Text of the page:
Monday, 26 October 2015

Draco volans: Intelligently Designed Flying Lizard

Flying Lizard Draco volans. Image courtesy of Alfeus Liman, public domain.

Joel Kontinen

It’s a tiny lizard, barely 20 centimetres (8 inches) long, but it can glide 8 metres (26 feet). This colourful creature looks like a dragon, so it is no surprise that it’s called Draco volans, or flying dragon.

A fact sheet on the creature explains how it glides:

The flying dragon has 6 to 7 pairs of ribs which are much longer than others. The skin between the ribs forms a large membrane called the patagium. This membrane can be folded just like a fan. When the lizard glides, it spreads out its ribs foward, forming a gliding surface.”

It’s not the only amazing glider.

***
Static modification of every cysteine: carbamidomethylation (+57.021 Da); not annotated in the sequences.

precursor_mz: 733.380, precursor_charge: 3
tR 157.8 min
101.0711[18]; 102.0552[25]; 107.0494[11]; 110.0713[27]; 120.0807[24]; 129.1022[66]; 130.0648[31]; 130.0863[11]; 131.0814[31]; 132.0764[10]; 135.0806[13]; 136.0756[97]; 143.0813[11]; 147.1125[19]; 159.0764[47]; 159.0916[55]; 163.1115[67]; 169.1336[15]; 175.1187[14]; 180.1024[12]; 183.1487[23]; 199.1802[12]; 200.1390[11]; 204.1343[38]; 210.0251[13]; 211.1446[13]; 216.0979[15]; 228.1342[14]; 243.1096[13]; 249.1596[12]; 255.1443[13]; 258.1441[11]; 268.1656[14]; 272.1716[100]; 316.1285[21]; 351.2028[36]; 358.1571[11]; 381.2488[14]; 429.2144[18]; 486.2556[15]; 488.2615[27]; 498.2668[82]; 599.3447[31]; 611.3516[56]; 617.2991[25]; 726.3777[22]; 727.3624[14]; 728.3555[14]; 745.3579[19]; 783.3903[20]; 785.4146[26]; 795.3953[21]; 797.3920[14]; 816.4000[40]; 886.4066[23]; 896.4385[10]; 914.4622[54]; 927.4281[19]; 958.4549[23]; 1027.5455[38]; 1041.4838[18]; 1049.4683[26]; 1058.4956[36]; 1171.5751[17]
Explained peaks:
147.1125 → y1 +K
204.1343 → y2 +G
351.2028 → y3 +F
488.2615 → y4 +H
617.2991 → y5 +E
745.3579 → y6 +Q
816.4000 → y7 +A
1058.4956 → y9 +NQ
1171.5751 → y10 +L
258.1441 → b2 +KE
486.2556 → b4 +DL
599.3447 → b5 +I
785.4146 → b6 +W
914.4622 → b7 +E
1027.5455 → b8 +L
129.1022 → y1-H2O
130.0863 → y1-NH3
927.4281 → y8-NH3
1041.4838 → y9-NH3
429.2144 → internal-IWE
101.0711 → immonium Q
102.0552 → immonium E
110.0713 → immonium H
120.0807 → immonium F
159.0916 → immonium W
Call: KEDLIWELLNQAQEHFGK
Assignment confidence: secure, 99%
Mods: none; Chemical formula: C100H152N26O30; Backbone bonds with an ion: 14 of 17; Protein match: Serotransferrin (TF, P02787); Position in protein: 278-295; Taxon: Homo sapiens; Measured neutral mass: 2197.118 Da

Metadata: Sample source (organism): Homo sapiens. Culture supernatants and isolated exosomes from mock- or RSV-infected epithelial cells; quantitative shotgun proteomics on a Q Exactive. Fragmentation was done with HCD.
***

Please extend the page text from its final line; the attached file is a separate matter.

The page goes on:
The lizard displays the hallmarks of design. Researchers have a hard time explaining why and how these tiny dragons or other creatures took to the air, but here’s one attempt from the journal Integrative and Comparative Biology:

The evolution of gliding can be cast as a multistep process initiated with an aerial righting reflex, and then followed by behavioral adaptations such that the falling lizard assumes a characteristic splayed posture with the body and tail oriented in the horizontal plane while falling. This allows the lizard to maximize drag and thus to parachute to the ground at a reduced velocity relative to that of a tumbling lizard (Oliver 1951).”

Like all animals, the Draco volans is amazingly well designed to do what it does.


McGuire, Jimmy A. and Robert Dudley. 2011. The Biology of Gliding in Flying Lizards (Genus Draco) and their Fossil and Extant Analogs. Integrative and Comparative Biology, July 2011, 1–8.

Wildlife Singapore